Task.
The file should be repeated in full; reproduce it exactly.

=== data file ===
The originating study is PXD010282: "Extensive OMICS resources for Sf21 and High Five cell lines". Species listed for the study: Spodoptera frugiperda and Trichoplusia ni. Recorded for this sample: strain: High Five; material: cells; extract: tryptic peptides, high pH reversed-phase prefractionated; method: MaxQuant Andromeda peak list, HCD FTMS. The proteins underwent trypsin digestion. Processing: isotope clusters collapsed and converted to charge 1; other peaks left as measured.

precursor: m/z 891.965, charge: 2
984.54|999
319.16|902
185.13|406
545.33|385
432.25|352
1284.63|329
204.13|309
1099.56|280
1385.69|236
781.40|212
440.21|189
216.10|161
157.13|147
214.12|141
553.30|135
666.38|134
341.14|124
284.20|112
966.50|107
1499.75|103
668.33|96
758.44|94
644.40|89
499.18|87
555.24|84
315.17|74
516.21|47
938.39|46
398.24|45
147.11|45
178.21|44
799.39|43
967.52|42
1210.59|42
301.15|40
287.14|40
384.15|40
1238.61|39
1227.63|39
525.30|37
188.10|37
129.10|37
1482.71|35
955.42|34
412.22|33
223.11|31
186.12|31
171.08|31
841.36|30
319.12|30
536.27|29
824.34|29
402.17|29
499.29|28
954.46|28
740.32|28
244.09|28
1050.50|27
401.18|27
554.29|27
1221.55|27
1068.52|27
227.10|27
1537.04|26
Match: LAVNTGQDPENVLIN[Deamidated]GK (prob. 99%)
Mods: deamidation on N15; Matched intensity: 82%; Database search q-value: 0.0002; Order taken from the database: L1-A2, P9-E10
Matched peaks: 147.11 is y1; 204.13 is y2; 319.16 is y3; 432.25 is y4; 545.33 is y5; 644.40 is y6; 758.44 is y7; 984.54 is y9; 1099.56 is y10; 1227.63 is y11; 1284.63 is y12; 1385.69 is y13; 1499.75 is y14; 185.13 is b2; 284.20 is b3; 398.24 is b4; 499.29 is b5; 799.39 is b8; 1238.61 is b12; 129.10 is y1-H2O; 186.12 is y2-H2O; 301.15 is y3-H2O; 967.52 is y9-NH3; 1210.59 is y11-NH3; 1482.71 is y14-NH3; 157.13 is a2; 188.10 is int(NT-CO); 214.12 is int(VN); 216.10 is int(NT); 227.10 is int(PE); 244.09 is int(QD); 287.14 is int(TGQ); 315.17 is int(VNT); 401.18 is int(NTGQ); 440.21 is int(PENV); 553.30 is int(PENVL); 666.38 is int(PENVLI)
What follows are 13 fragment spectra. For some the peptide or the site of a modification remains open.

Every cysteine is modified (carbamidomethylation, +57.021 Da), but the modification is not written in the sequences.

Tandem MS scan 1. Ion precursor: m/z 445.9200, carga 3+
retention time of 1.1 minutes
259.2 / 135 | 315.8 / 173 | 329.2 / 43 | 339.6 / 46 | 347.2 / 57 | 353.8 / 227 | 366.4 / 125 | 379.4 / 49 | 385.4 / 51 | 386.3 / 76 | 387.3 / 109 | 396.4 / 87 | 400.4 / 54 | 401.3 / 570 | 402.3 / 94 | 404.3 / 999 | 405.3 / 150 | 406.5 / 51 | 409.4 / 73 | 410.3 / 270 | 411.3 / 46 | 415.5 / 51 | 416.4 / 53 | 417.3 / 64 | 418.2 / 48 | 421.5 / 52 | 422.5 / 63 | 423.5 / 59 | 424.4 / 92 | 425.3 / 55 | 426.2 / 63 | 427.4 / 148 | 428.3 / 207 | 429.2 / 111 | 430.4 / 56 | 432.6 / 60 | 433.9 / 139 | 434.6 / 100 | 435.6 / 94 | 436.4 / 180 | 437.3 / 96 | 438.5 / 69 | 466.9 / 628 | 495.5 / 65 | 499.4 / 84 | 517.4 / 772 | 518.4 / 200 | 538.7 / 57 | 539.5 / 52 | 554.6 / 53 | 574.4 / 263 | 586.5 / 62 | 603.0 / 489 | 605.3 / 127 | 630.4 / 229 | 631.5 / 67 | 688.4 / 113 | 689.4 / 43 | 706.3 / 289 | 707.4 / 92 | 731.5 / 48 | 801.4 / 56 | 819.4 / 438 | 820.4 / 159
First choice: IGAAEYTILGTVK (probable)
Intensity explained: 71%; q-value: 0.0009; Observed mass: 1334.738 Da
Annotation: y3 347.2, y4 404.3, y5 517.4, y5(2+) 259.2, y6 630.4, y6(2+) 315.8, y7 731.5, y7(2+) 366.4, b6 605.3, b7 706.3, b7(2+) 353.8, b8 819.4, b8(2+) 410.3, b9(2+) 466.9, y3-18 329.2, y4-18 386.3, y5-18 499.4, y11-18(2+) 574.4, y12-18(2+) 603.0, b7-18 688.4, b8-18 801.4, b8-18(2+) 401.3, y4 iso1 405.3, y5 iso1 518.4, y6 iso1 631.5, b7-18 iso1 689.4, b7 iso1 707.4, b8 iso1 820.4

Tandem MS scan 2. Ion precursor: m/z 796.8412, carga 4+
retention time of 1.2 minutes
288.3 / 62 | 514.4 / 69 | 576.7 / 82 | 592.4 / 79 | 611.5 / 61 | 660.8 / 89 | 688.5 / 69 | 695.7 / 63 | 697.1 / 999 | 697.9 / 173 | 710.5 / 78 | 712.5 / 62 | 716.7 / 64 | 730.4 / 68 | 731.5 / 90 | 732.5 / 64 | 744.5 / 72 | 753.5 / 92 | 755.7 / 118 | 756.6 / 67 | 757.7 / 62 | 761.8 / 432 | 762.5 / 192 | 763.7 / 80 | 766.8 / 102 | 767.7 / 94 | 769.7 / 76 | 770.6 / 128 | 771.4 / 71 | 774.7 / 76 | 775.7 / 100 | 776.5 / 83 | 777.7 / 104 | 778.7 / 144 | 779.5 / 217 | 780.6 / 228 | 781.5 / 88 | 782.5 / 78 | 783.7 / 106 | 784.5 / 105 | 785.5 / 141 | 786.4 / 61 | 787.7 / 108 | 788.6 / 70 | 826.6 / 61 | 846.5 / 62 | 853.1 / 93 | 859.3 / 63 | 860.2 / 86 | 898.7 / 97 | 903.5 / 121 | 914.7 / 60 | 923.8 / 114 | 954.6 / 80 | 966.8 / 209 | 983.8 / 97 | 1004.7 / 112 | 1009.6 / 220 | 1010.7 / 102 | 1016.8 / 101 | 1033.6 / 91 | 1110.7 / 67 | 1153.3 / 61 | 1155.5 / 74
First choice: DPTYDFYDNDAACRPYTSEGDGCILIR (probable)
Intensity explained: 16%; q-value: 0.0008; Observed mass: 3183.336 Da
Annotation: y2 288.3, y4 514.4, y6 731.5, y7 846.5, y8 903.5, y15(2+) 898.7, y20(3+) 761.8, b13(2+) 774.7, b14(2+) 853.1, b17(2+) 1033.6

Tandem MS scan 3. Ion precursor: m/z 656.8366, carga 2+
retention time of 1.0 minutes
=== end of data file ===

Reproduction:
The originating study is PXD010282: "Extensive OMICS resources for Sf21 and High Five cell lines". Species listed for the study: Spodoptera frugiperda and Trichoplusia ni. Recorded for this sample: strain: High Five; material: cells; extract: tryptic peptides, high pH reversed-phase prefractionated; method: MaxQuant Andromeda peak list, HCD FTMS. The proteins underwent trypsin digestion. Processing: isotope clusters collapsed and converted to charge 1; other peaks left as measured.

precursor: m/z 891.965, charge: 2
984.54|999
319.16|902
185.13|406
545.33|385
432.25|352
1284.63|329
204.13|309
1099.56|280
1385.69|236
781.40|212
440.21|189
216.10|161
157.13|147
214.12|141
553.30|135
666.38|134
341.14|124
284.20|112
966.50|107
1499.75|103
668.33|96
758.44|94
644.40|89
499.18|87
555.24|84
315.17|74
516.21|47
938.39|46
398.24|45
147.11|45
178.21|44
799.39|43
967.52|42
1210.59|42
301.15|40
287.14|40
384.15|40
1238.61|39
1227.63|39
525.30|37
188.10|37
129.10|37
1482.71|35
955.42|34
412.22|33
223.11|31
186.12|31
171.08|31
841.36|30
319.12|30
536.27|29
824.34|29
402.17|29
499.29|28
954.46|28
740.32|28
244.09|28
1050.50|27
401.18|27
554.29|27
1221.55|27
1068.52|27
227.10|27
1537.04|26
Match: LAVNTGQDPENVLIN[Deamidated]GK (prob. 99%)
Mods: deamidation on N15; Matched intensity: 82%; Database search q-value: 0.0002; Order taken from the database: L1-A2, P9-E10
Matched peaks: 147.11 is y1; 204.13 is y2; 319.16 is y3; 432.25 is y4; 545.33 is y5; 644.40 is y6; 758.44 is y7; 984.54 is y9; 1099.56 is y10; 1227.63 is y11; 1284.63 is y12; 1385.69 is y13; 1499.75 is y14; 185.13 is b2; 284.20 is b3; 398.24 is b4; 499.29 is b5; 799.39 is b8; 1238.61 is b12; 129.10 is y1-H2O; 186.12 is y2-H2O; 301.15 is y3-H2O; 967.52 is y9-NH3; 1210.59 is y11-NH3; 1482.71 is y14-NH3; 157.13 is a2; 188.10 is int(NT-CO); 214.12 is int(VN); 216.10 is int(NT); 227.10 is int(PE); 244.09 is int(QD); 287.14 is int(TGQ); 315.17 is int(VNT); 401.18 is int(NTGQ); 440.21 is int(PENV); 553.30 is int(PENVL); 666.38 is int(PENVLI)
What follows are 13 fragment spectra. For some the peptide or the site of a modification remains open.

Every cysteine is modified (carbamidomethylation, +57.021 Da), but the modification is not written in the sequences.

Tandem MS scan 1. Ion precursor: m/z 445.9200, carga 3+
retention time of 1.1 minutes
259.2 / 135 | 315.8 / 173 | 329.2 / 43 | 339.6 / 46 | 347.2 / 57 | 353.8 / 227 | 366.4 / 125 | 379.4 / 49 | 385.4 / 51 | 386.3 / 76 | 387.3 / 109 | 396.4 / 87 | 400.4 / 54 | 401.3 / 570 | 402.3 / 94 | 404.3 / 999 | 405.3 / 150 | 406.5 / 51 | 409.4 / 73 | 410.3 / 270 | 411.3 / 46 | 415.5 / 51 | 416.4 / 53 | 417.3 / 64 | 418.2 / 48 | 421.5 / 52 | 422.5 / 63 | 423.5 / 59 | 424.4 / 92 | 425.3 / 55 | 426.2 / 63 | 427.4 / 148 | 428.3 / 207 | 429.2 / 111 | 430.4 / 56 | 432.6 / 60 | 433.9 / 139 | 434.6 / 100 | 435.6 / 94 | 436.4 / 180 | 437.3 / 96 | 438.5 / 69 | 466.9 / 628 | 495.5 / 65 | 499.4 / 84 | 517.4 / 772 | 518.4 / 200 | 538.7 / 57 | 539.5 / 52 | 554.6 / 53 | 574.4 / 263 | 586.5 / 62 | 603.0 / 489 | 605.3 / 127 | 630.4 / 229 | 631.5 / 67 | 688.4 / 113 | 689.4 / 43 | 706.3 / 289 | 707.4 / 92 | 731.5 / 48 | 801.4 / 56 | 819.4 / 438 | 820.4 / 159
First choice: IGAAEYTILGTVK (probable)
Intensity explained: 71%; q-value: 0.0009; Observed mass: 1334.738 Da
Annotation: y3 347.2, y4 404.3, y5 517.4, y5(2+) 259.2, y6 630.4, y6(2+) 315.8, y7 731.5, y7(2+) 366.4, b6 605.3, b7 706.3, b7(2+) 353.8, b8 819.4, b8(2+) 410.3, b9(2+) 466.9, y3-18 329.2, y4-18 386.3, y5-18 499.4, y11-18(2+) 574.4, y12-18(2+) 603.0, b7-18 688.4, b8-18 801.4, b8-18(2+) 401.3, y4 iso1 405.3, y5 iso1 518.4, y6 iso1 631.5, b7-18 iso1 689.4, b7 iso1 707.4, b8 iso1 820.4

Tandem MS scan 2. Ion precursor: m/z 796.8412, carga 4+
retention time of 1.2 minutes
288.3 / 62 | 514.4 / 69 | 576.7 / 82 | 592.4 / 79 | 611.5 / 61 | 660.8 / 89 | 688.5 / 69 | 695.7 / 63 | 697.1 / 999 | 697.9 / 173 | 710.5 / 78 | 712.5 / 62 | 716.7 / 64 | 730.4 / 68 | 731.5 / 90 | 732.5 / 64 | 744.5 / 72 | 753.5 / 92 | 755.7 / 118 | 756.6 / 67 | 757.7 / 62 | 761.8 / 432 | 762.5 / 192 | 763.7 / 80 | 766.8 / 102 | 767.7 / 94 | 769.7 / 76 | 770.6 / 128 | 771.4 / 71 | 774.7 / 76 | 775.7 / 100 | 776.5 / 83 | 777.7 / 104 | 778.7 / 144 | 779.5 / 217 | 780.6 / 228 | 781.5 / 88 | 782.5 / 78 | 783.7 / 106 | 784.5 / 105 | 785.5 / 141 | 786.4 / 61 | 787.7 / 108 | 788.6 / 70 | 826.6 / 61 | 846.5 / 62 | 853.1 / 93 | 859.3 / 63 | 860.2 / 86 | 898.7 / 97 | 903.5 / 121 | 914.7 / 60 | 923.8 / 114 | 954.6 / 80 | 966.8 / 209 | 983.8 / 97 | 1004.7 / 112 | 1009.6 / 220 | 1010.7 / 102 | 1016.8 / 101 | 1033.6 / 91 | 1110.7 / 67 | 1153.3 / 61 | 1155.5 / 74
First choice: DPTYDFYDNDAACRPYTSEGDGCILIR (probable)
Intensity explained: 16%; q-value: 0.0008; Observed mass: 3183.336 Da
Annotation: y2 288.3, y4 514.4, y6 731.5, y7 846.5, y8 903.5, y15(2+) 898.7, y20(3+) 761.8, b13(2+) 774.7, b14(2+) 853.1, b17(2+) 1033.6

Tandem MS scan 3. Ion precursor: m/z 656.8366, carga 2+
retention time of 1.0 minutes